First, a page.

Year 2000 software glitch may cost insurers $35 billion, study saysgreenspun.com : LUSENET : TimeBomb 2000 (Y2000) : One Thread
Year 2000 software glitch may cost insurers $35 billion, study says
By Ted Hampton / Bloomberg News
NEW YORK -- U.S. insurers could have to pay as much as $35 billion in claims and litigation costs caused by the so-called Year 2000 computer bug, the actuarial firm Milliman & Robertson Inc. estimated.
"The country will experience numerous temporary business interruptions, and some (businesses) will fail" as computers confuse 2000 with 1900, Milliman & Robertson said in Best's Review, a trade magazine. Insurers "will undoubtedly be called upon to respond."
Insurers probably will lose "a significant number" of legal battles over whether policies cover losses caused by Y2K glitches, said authors Raja Bhagavatula and William Murphy.
The actuaries estimated insures' losses could be as low as $15 billion. They said their forecast excludes the most dire predictions for the transition to the next millennium, such as plane crashes, global power outages or a depression.
"If such scenarios come to pass, the losses could easily exceed $35 billion," Bhagavatula and Murphy wrote. Also, they point out that projections can soon be revised, because "Y2K incidents are expected to begin in earnest soon after 2000 begins and to continue throughout the year."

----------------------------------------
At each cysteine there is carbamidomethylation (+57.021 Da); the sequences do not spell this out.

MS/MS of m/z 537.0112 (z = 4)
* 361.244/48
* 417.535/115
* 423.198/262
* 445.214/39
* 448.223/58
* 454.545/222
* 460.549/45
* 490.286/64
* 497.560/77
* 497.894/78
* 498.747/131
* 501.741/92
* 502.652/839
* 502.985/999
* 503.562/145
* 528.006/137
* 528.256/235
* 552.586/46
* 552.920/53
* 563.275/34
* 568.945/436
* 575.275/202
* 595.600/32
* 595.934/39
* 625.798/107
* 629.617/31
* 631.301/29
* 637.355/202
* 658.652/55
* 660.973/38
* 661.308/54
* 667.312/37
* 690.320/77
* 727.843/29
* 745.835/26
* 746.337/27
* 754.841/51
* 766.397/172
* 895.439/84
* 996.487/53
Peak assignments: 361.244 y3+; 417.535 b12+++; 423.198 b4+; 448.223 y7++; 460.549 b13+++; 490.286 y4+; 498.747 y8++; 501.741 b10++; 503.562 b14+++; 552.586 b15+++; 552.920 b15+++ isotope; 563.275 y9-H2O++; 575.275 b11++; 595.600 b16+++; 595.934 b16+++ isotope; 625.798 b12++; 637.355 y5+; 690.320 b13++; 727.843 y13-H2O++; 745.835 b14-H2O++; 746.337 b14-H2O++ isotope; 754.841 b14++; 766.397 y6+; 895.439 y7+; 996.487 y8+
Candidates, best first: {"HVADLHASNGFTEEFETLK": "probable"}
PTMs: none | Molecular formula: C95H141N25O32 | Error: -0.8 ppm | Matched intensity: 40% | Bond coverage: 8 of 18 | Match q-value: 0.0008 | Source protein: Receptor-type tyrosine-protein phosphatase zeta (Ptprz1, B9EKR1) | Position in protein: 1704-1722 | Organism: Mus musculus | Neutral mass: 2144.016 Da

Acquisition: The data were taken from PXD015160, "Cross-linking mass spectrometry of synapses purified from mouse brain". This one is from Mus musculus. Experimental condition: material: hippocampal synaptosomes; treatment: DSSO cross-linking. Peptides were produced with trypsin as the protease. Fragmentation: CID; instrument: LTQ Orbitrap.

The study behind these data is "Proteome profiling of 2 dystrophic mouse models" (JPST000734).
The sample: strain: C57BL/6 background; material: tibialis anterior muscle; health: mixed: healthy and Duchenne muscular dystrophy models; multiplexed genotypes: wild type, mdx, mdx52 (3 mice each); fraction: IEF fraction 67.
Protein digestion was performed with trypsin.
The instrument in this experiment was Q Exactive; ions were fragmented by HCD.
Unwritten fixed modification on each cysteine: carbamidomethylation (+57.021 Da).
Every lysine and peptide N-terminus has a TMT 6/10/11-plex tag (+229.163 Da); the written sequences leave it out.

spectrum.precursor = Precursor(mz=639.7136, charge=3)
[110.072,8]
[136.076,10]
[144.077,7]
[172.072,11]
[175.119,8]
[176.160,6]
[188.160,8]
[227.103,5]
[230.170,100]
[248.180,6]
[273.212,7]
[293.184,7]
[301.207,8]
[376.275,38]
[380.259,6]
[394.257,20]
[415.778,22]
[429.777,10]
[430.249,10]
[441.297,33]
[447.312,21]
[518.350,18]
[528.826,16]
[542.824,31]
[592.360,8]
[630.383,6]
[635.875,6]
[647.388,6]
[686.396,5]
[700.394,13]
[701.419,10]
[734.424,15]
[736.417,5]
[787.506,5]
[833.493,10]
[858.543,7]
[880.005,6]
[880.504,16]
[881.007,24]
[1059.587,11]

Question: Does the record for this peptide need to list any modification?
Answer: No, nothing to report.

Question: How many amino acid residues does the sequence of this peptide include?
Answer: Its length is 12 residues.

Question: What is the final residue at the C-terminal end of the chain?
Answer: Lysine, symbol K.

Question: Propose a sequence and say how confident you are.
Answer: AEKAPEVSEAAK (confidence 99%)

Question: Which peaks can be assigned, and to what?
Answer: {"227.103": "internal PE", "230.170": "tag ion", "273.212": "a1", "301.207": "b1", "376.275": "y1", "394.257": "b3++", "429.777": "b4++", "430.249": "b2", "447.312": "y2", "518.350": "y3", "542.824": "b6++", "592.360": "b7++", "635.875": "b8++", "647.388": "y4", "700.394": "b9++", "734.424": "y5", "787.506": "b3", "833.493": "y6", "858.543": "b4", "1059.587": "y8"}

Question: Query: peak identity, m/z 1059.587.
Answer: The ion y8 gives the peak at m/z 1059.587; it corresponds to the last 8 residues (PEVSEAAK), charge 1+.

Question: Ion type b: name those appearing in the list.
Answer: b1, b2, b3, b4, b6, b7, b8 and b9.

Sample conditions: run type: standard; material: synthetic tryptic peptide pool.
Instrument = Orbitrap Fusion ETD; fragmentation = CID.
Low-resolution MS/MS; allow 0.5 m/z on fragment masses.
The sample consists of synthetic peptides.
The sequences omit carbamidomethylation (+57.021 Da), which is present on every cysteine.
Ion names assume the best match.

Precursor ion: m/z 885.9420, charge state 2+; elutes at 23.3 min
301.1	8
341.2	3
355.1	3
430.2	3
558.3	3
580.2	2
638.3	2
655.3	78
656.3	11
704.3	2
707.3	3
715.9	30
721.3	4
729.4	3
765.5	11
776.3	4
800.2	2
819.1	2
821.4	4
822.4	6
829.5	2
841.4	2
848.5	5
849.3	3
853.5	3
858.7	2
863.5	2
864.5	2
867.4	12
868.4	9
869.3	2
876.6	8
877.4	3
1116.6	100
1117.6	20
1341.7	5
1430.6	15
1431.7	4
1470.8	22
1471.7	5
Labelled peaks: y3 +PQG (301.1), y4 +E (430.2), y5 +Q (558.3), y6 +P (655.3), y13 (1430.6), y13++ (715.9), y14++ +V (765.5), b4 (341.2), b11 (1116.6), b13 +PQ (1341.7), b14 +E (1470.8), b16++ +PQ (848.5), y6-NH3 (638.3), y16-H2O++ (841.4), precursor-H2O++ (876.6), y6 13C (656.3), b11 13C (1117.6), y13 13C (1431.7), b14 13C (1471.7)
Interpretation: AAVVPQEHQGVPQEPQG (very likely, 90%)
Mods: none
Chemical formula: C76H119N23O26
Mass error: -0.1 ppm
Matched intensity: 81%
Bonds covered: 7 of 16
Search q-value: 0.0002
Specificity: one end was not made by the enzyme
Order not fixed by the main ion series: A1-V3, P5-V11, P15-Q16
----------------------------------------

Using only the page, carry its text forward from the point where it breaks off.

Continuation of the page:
The threat of computer-related liabilities weighed on some property and casualty insurers' shares in recent months, investors say. "It is certainly a reason why we haven't gotten overly enthusiastic about the industry," said Timothy M. Ghriskey, a money manager at Dreyfus Corp.
The Standard & Poor's index of eight property and casualty insurers, including Chubb Corp. and St. Paul Cos., has declined 2 percent so far this quarter.
Still, if insured losses are $35 billion, that's only about 10 percent of insurers' reserves against outsized claims, said Keefe, Bruyette & Woods Inc. analyst Kenneth S. Zuckerberg.
"The property-casualty industry wouldn't be devastated," he said. "The good news is the problem is serious enough so a lot of (insured) companies have taken measures to get their systems Y2K compliant."
-- Linkmeister (firstname.lastname@example.org), June 22, 1999
Way down from that predicted trillion plus.
-- Paul Davis (email@example.com), June 22, 1999.
Don't confuse insurance with litigation.
-- regular (firstname.lastname@example.org), June 22, 1999.
Another article about this, including a breakdown of the figures, is at this link:
-- Linkmeister (email@example.com), June 22, 1999.